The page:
Costa Rican president-elect, opposition leader pledge unity after vote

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SAN JOSE, April 5 (Reuters) - Costa Rica's president-elect Rodrigo Chaves and his defeated rival, former President Jose Maria Figueres, pledged unity after meeting on Tuesday, following an often tempestuous campaign ahead of last Sunday's election.

Anti-establishment economist Chaves, a former World Bank official, won the run-off election against Figueres, who had campaigned as an experienced political insider.

The two appeared to smooth over some of the tensions that erupted in the election race during an hour-long meeting at Chaves' home in Curridabat, east of the capital San Jose. Chaves said they aimed to work together to reactivate the economy and promote the inclusion of Costa Rica's most vulnerable citizens.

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"Let's save the hatred, there's no time for vanities," Chaves told journalists after the meeting, which also included Figueres' two vice-presidential candidates.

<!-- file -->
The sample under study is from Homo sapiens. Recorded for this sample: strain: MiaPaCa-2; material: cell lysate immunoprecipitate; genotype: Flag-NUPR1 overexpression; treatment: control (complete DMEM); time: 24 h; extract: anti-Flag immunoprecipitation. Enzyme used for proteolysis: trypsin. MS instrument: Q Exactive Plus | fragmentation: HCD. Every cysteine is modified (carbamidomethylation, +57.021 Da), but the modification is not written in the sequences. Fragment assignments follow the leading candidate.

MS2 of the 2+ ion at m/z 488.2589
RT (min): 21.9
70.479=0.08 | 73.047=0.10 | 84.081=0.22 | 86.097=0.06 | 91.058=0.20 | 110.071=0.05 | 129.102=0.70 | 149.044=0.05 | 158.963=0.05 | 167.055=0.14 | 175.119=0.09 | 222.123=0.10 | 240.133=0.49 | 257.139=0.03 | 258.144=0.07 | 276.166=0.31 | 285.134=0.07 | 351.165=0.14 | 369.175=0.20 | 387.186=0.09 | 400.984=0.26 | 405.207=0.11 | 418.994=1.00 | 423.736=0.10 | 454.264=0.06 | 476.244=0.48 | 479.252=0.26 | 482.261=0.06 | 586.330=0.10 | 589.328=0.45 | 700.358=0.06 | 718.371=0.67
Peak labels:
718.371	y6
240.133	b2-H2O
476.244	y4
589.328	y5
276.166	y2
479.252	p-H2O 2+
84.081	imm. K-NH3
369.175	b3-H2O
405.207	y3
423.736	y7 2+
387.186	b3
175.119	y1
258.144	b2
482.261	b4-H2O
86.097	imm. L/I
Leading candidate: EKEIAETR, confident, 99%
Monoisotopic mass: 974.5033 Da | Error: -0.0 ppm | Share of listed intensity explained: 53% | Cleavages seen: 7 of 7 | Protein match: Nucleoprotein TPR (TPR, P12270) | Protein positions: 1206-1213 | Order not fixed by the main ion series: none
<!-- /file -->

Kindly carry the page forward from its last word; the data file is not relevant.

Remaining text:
After finishing runner-up in a first round vote on Feb. 6, Chaves won the deciding election with 52.84% of votes, ahead of Figueres on 47.16%. Still, 43% of eligible voters in the Central American country stayed at home, the highest rate in 50 years.

"We come on behalf of the 900,000 people who voted for us on Sunday. We have come to congratulate him and tell him that as Costa Ricans, he has us at the ready," Figueres said as he left Chaves' home. Figueres went on to meet 19 deputies from his National Liberation Party, which will be the largest bloc in parliament for the next four years.

Chaves said he agreed with the former president "on the most important projects for the country" without giving more details.

"But the dynamics must include other parties, because there are six in Congress," said Chaves.

Chaves' Social Democratic Progress Party (PPSD) will hold just 10 of the parliament's 57 seats.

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Reporting by Alvaro Murillo, writing by Cassandra Garrison; Editing by Aurora Ellis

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